PARK SERVICE SURRENDERS TO HAVASUPAI OCCUPATION OF NATIONAL PARK LAND AT BEAVER FALLS IN HAVASU CANYON.
When Congress passed the 1975 Grand Canyon National Park (and Havasupai Reservation) Enlargement Act, it documented its decision that Beaver Falls should be left in the Park, not added to the Reservation, as I have documented in posts dealing with the Act’s history.
In the past few years, the Havasupai have occupied Beaver Falls, established facilities there, and (at least at times) assigned a ranger to patrol the area. There have been incidents reported where the Havasupai ranger has asked hikers up from the river (always on Park land) to pay a fee to enjoy those Falls.
Someone has posted on the Lees Ferry bulletin board the following unsigned, unattributed, undated notice:
It reads: “NOTICE
If you choose to hike from the river to Beaver Falls, at Havasupai, you are entering Havasupai lands. The Havasupai are currently staging a ranger at Beaver Falls to collect entrance fees of $44.00 per person.”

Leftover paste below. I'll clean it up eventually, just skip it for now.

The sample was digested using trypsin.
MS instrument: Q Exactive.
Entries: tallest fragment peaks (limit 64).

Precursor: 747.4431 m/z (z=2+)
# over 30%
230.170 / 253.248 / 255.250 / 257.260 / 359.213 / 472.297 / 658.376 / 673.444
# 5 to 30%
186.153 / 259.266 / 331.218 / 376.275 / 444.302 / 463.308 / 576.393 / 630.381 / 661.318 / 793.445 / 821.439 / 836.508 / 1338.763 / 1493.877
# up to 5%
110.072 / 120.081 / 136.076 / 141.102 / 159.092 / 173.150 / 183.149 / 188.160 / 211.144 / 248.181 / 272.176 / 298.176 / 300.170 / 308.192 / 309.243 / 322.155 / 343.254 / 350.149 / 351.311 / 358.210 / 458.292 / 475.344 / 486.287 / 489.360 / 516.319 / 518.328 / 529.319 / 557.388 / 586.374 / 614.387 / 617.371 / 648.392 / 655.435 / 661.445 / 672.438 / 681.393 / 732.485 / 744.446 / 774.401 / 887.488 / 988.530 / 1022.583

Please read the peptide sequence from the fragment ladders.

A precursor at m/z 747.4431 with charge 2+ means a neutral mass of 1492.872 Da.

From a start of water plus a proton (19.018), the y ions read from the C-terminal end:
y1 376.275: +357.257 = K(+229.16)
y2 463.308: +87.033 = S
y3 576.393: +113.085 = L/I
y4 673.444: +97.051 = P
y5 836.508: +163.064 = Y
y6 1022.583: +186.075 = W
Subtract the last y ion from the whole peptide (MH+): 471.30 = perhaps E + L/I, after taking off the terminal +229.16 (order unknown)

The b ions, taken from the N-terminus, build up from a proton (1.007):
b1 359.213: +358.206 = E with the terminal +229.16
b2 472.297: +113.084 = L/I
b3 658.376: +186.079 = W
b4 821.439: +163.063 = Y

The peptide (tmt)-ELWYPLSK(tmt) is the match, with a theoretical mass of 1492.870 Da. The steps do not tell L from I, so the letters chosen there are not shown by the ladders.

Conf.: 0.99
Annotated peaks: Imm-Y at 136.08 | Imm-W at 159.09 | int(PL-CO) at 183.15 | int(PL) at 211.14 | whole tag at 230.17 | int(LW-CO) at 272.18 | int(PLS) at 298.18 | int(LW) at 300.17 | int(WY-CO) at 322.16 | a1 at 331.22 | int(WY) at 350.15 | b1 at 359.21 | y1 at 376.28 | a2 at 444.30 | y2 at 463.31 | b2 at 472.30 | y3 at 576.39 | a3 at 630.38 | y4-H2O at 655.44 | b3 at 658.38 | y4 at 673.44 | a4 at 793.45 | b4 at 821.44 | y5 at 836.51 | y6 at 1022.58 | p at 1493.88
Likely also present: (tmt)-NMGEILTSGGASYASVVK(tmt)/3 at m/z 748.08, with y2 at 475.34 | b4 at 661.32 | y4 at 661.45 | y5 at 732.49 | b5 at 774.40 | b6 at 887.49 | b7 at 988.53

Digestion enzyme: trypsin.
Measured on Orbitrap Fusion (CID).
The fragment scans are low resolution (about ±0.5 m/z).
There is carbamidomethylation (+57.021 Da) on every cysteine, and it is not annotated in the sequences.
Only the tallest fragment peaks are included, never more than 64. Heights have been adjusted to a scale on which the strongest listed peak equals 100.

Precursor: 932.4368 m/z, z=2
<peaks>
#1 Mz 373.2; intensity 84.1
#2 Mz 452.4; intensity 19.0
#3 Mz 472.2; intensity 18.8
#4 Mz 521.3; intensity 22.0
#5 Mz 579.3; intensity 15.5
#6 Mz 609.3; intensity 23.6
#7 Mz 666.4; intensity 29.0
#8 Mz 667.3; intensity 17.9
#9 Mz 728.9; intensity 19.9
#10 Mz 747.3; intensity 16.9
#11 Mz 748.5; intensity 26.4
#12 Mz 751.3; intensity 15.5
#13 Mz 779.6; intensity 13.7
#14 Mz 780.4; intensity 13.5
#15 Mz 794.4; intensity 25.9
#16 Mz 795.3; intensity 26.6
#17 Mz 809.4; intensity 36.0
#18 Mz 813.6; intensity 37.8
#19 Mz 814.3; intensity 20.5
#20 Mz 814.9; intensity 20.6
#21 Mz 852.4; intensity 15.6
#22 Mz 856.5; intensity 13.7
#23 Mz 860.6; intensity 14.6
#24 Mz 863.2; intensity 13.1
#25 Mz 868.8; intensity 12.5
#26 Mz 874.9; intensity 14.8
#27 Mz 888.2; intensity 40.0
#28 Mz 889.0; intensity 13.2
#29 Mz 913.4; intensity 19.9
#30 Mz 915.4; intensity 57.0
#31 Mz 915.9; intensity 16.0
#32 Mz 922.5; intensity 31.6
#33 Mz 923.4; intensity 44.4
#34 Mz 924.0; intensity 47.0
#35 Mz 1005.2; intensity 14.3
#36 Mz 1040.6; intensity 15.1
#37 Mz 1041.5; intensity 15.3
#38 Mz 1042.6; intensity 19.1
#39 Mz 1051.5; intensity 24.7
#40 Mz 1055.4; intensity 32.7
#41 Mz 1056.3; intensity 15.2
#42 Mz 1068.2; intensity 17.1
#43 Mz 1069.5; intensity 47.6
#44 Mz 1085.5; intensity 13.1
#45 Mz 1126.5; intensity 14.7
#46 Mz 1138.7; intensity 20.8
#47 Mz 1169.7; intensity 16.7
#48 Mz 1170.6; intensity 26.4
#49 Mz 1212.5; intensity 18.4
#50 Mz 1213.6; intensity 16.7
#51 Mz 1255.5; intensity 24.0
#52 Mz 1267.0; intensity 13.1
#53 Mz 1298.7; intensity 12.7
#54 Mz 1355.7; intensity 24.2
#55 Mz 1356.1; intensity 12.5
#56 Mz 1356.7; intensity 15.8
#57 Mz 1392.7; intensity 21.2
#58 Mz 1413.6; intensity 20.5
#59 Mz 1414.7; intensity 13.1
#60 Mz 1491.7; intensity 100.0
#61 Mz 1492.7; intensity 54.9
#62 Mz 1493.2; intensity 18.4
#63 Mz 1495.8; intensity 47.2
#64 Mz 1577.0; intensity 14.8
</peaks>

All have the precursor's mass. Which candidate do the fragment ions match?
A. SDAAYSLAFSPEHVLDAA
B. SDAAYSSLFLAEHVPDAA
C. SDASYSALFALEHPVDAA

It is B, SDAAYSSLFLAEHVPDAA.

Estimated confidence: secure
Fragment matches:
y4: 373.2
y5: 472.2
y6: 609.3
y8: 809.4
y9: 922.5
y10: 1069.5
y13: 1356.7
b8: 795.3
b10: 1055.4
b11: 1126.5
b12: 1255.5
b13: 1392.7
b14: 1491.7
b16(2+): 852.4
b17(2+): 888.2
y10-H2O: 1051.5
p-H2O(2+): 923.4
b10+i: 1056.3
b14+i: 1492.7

Lets be clear: A hike from the river up Havasu Creek to and along Beaver Falls to their upstream end is entirely within Grand Canyon National Park. This is NOT Havasupai land. It is quite possible to visit the length of Beaver Falls without entering the Havasupai’s lands. No Havasupai ranger has jurisdiction over the Falls or the power to charge any fee to visit those Falls.
The Park Service should immediately remove this erroneous anonymous notice from Lees Ferry. It should notify river runners that Beaver Falls is within the Park, and no fee is owed to the Havasupai by any visitor coming up Havasu Creek from the Colorado to visit Beaver Falls. The Havasupai should be notified to end their unauthorized, illegal occupation of Beaver Falls, and not to interfere with Park visitors.